Six Tips for First-time Travel Nurses

tips for first time travel nurses

By Joan Fox Rose, MA, RN, contributor

Travel nursing is a unique lifestyle that provides challenges and opportunities that will help you to grow and learn. Three veteran travelers share their insights with nurses who are on the verge of experiencing this exciting career:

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1. Get organized and prepare for each step in the process.

“Before starting a travel nurse career, it’s important to plan,” said Kathleen Ray, RN, a medical-surgical nurse who has traveled extensively with American Mobile Healthcare. “Make sure you have an updated nursing license, health information and immunization records. You’ll need a professionally prepared résumé that highlights your nursing skills and includes a list of references and current telephone numbers,” she said.

“When you and your recruiter have agreed on an assignment, prepare for a telephone interview with the potential employer,” Ray continued. “Ask questions about nurse–patient ratios, type of care delivery system, scheduling and floating policies, and specify in advance should you need particular days off.”

2. Realize that starting a new job in a new place can be a daunting experience.

While many nurses are anxious to get out and explore different parts of the country, others may be hesitant to take the leap. If you are in the the latter group, there are ways to make the transition easier. “Consider a travel assignment in or near your own state, perhaps where your friends and relatives are living,” Ray added. “Being near people you know is comforting when you’re feeling homesick. Should you choose an assignment that’s far from home, consider a travel buddy so you’ll have someone to drive with you. My friend and I drove to Alaska and worked at the same hospital. If you work hard you’ll be sure to make friends among the staff and with other travelers.”

3. Accept nursing assignments with an open mind, and be ready to show your skills.

Although permanent staff nurses are usually courteous and professional, some will try to isolate you to test your nursing skills, said Gretchen Jewell, RN, who also travels with San Diego-based American Mobile, an AMN Healthcare company.

“Seems like when you’re a travel nurse, your co-workers place you on probation until you can show them you have an above-average skill set,” she said.

“I am an ICU nurse with extensive experience and certifications (PICU, MICU, CVICU, Level 1 trauma/Neuro ICU). As I am experienced, I can walk in and be able to tackle any patients I am assigned to. When there’s a code, my co-workers see that I can work well under pressure--and it’s then I’m ‘in.’”

4. Don’t take things personally.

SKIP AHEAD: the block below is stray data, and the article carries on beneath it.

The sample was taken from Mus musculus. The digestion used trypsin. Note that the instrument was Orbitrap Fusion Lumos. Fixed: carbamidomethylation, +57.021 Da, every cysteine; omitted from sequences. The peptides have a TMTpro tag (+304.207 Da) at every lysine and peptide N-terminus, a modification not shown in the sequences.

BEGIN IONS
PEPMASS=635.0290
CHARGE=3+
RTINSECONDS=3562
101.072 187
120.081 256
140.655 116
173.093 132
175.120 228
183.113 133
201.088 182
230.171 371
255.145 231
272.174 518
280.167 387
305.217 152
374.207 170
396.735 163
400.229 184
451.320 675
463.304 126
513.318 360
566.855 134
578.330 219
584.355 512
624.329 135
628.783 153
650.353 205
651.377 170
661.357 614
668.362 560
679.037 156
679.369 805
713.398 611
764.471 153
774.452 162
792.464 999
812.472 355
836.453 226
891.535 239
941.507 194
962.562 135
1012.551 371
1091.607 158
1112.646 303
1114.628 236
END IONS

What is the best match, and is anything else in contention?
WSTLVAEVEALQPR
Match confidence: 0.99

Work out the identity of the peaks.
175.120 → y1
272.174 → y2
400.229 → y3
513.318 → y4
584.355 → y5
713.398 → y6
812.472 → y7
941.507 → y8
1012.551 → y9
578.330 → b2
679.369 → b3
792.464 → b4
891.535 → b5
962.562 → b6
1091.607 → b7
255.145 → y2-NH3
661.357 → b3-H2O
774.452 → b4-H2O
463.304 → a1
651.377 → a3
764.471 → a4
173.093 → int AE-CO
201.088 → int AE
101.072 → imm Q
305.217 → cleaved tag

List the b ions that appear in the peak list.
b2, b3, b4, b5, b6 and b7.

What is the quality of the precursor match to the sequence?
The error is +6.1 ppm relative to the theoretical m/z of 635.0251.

As the new person on the unit, it’s not unusual for a travel nurse to get some assignments that no one else wants, Jewell pointed out, including dealing with patients and families who the staff may see as rude and demanding.

“People who are difficult to deal with only want to be heard and have their issues addressed,” she explained. “I make it a point to listen to them and promptly respond to their issues. I like to take each problem as it comes and venture to learn from this experience. It’s important as new travelers to be flexible in your job role. Travel nursing is a business, so don’t take anything personally.”

5. Verify pay rates and other details with your recruiter.

It’s okay to ask a lot of questions; in fact, a good recruiter would prefer that you do.

“When conversing with your recruiter, ask her to explain what job benefits you’ll have and what your base salary will be,” said Cynthia Herda, a certified hemodialysis technician who has traveled with American Mobile for eight years. “You need to become aware of what to expect in your paycheck during each 13-week assignment. AMN provides health insurance while you’re on the job, but some companies only pay part of health insurance benefits.”

Herda reported she’s currently in college pursuing her nursing degree, and plans to do one assignment with American Mobile this year before the start of her second semester. “I love the travel life.” she said. “My recruiter has been my best travel friend and an important factor in the success of my assignments.”

6. Arrive early for your travel assignment and finish preparations.

Instead of showing up the day before your start date, plan to arrive with enough of time to “get the lay of the land,” settle in your apartment, and figure out your commute and other details before your first shift.

“You’ll want to know where to get your car rental [if needed], learn about your housing arrangements and what the company provides during your stay, as you may need to purchase some household items,” Herda said. “You’ll also need to know where the nearest grocery store and car repair shop are located.”

“Save all receipts while traveling for potential reimbursement or tax issues,” she continued. “It’s a good idea to drive to your assigned hospital to experience the travel route you’ll be taking to work. Make arrangements to visit the hospital before your start date. Ask to talk to your manager and request a tour of your assigned nursing unit. Ask questions pertinent to orientation issues and devise a question list you plan to ask during those sessions. You’ll also need to get the hospital and your direct supervisor’s telephone numbers in case of an emergency, or when you may be late for work.”

Have more questions about travel nursing? Learn the answers to frequently asked questions or request a call from one of’s recruitment partners.


Updated June 2017.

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